Preoperative diaphragm TF was significantly lower in the PPC group than in the non-PPC group ( vs. , ) (Figure 3). No significant differences were found between TFs in the right and left diaphragm ( vs. , ). The interobserver and intraobserver variabilities of diaphragm TF measurements were 2.2% and 2.4%, respectively. In ROC curve analysis, the area under the curve of diaphragm TF for predicting PPCs was 0.714 (Figure 4). The optimal diaphragm TF cut-off value for predicting the occurrence of PPCs was 0.28. The patients were then categorized according to the optimal diaphragm TF cut-off value: group () and group (). Table 3 enlists preoperative and intraoperative data of the two groups. There were no significant differences in preoperative and intraoperative data between and groups (Table 3). The incidence of PPCs was significantly higher in the group than in the group (51.6% [16/31] vs. 21.1% [24/114], ; Figure 5). Compared with the group, the group had higher incidences of PPCs in unadjusted (, 95% confidence interval [1.734–9.229], ) and multivariate-adjusted analyses (, 95% confidence interval [1.763–11.658], ; Figure 6). The duration of hospitalization was not significantly different between the PPC group and the non-PPC group ( days vs. days, ).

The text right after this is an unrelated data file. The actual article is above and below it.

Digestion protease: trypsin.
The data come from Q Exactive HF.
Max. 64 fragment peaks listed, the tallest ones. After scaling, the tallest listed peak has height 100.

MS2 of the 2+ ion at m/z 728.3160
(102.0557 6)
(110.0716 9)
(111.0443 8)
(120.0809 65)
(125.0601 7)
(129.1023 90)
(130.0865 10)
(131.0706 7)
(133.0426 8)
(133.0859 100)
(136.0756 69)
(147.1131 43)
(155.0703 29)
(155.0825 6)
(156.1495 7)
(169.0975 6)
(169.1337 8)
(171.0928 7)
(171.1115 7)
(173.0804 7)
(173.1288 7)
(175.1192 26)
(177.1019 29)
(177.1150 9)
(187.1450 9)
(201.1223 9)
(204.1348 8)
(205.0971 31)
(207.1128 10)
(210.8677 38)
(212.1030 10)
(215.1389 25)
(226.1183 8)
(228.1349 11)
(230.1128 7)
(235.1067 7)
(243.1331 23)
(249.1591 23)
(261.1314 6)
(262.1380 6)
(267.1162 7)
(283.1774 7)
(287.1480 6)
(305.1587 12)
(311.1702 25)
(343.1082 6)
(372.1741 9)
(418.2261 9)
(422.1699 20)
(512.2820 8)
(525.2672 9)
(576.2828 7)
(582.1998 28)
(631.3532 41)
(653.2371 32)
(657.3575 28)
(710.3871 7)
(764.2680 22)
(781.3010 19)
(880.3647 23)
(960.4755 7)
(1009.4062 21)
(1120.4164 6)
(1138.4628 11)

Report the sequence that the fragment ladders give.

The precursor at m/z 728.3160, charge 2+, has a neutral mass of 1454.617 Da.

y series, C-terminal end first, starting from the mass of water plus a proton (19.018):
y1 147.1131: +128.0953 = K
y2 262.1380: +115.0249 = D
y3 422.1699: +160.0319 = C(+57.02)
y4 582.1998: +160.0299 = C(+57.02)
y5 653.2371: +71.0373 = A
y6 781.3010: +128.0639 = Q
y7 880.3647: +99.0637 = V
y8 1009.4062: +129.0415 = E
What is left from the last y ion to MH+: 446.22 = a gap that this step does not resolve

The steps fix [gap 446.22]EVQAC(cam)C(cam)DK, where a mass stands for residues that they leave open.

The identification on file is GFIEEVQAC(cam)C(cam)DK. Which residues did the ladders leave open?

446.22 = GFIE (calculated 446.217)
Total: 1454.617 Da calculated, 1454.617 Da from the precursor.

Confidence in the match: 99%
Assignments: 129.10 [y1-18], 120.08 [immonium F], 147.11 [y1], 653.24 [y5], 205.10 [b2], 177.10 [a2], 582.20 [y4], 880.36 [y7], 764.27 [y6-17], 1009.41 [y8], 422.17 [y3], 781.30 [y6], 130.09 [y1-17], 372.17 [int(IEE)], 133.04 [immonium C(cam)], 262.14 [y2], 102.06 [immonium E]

In this prospective study, 40/145 patients (27.6%) developed PPCs in RALP. We found that the patients who developed PPCs had a significantly lower preoperative diaphragm TF than those who did not develop PPCs in RALP performed with specific conditions of the Trendelenburg position and pneumoperitoneum. The optimal cut-off value of preoperative diaphragm TF for predicting PPCs in RALP was 0.28. The incidence of PPCs was significantly higher in the group than in the group, and diaphragm was associated with increased incidence of PPCs in RALP. To our knowledge, our study is the first to present the empirical evidence that preoperative low diaphragm TF as a prognostic imaging marker is associated with a high occurrence of PPCs when RALP is performed with specific intraoperative conditions of the Trendelenburg position and pneumoperitoneum, which confer unfavorable effects on the respiratory system.